A review of the automotive week ending 26 June 2020.
Half the year gone already and not a child in the house washed. But as this little pocket of the world gradually and carefully opens back up, the broader European motor industry too is doing its level best to pretend this crisis never happened, catching up on all of those product launches inconveniently delayed by the dreaded virus.
Not that recent global affairs have had much impact upon Haymarket Publishing’s storied automotive weekly, where fairies and unicorns continue to flit merrily, social distancing notwithstanding. Monday therefore saw Autocar online report (and not for the first time either) upon the possibility that Jaguar might build a C-segment five-door front-wheel drive hatchback.
Earlier this year, in an interview with Steve Cropley (a scribe who is to hyperbole what Mo Salah is to scoring goals), Jaguar’s design chief, Julian Thomson mentioned in passing that he’d quite like to do a smaller Jaguar. This was somehow conflated in the mind of journalist, Hilton Holloway into an exclusive suggesting the Midlands carmaker might dust down their ideas for an A-Class rival. Holloway has form in this area, and while such an idea did gain traction at JLR a number of years ago, you can probably consign this to more kite flying on Autocar’s part. Well, everyone needs a hobby.
Keeping with Gaydon for the moment, Land Rover have been doing their bit, not only to keep their new Defender in potential customers’ minds, but to further the cause for patriotic Britons to staycation this summer by announcing a £3k roof tent option to be made available for the freshly minted all-terrain icon. Of course, this presupposes one can actually get hold of a Defender this side of 2021. In the interim however, I’m sure Halfords could rustle up something equally useful for your Tiguan, madam, as you enjoy Britain’s delightfully empty South coast beaches.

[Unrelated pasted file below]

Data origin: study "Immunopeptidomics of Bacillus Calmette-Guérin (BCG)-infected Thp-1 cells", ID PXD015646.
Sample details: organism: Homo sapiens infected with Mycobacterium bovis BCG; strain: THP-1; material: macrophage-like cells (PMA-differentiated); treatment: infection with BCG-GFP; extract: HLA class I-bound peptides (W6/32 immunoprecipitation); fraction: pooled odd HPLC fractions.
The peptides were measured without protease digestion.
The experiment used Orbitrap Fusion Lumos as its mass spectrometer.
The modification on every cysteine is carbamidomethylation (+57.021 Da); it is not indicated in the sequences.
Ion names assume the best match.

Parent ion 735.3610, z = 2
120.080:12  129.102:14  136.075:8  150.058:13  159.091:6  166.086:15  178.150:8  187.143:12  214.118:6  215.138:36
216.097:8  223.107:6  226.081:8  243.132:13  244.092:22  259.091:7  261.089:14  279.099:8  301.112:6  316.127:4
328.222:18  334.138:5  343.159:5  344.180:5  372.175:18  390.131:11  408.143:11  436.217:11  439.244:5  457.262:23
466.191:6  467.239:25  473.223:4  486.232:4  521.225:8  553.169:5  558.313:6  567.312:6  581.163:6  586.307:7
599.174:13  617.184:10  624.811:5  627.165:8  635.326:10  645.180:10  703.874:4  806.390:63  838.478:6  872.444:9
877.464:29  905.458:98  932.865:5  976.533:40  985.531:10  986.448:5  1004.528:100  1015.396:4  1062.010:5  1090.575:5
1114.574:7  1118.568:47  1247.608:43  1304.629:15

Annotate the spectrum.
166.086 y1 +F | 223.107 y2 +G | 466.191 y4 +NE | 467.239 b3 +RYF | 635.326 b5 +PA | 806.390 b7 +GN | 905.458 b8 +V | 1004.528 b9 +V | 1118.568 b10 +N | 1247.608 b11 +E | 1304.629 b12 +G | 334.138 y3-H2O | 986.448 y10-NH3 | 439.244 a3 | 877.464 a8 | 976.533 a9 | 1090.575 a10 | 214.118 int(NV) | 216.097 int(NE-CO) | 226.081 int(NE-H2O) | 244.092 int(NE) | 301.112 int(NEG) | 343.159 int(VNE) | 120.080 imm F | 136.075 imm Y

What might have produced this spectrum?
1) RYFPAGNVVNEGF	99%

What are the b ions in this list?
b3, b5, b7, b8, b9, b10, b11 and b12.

Moving Northwest to Crewe, where Bentley, in between readying a painfully mild revision of the still-unlovely Bentayga (June 30 folks, don’t touch that dial!), rolled out CEO, Adrian Hallmark to speak to the press, who suggested that the Covid-19 fallout is likely to further hasten the demise of the internal combustion engine. “We have had to ruthlessly prioritise our spend. All of our plug-in hybrids and electric vehicles are full steam ahead”, he told journalists this week. “If you have to prioritise, where do you place your bets? More horsepower or more cell technology? The obvious answer is the latter.”
But while the internal combustion engine itself appears doomed (sooner rather than later), one in particular has somewhat ironically bit the dust this week, as Bentley built the final edition of their venerable 6.75 litre V8 as fitted within the Mulsanne – production of which has now ceased. While the car itself probably deserves few tears, the power unit itself was a thing of wonder, if a throwback to a very different time. Legium pro Britannia.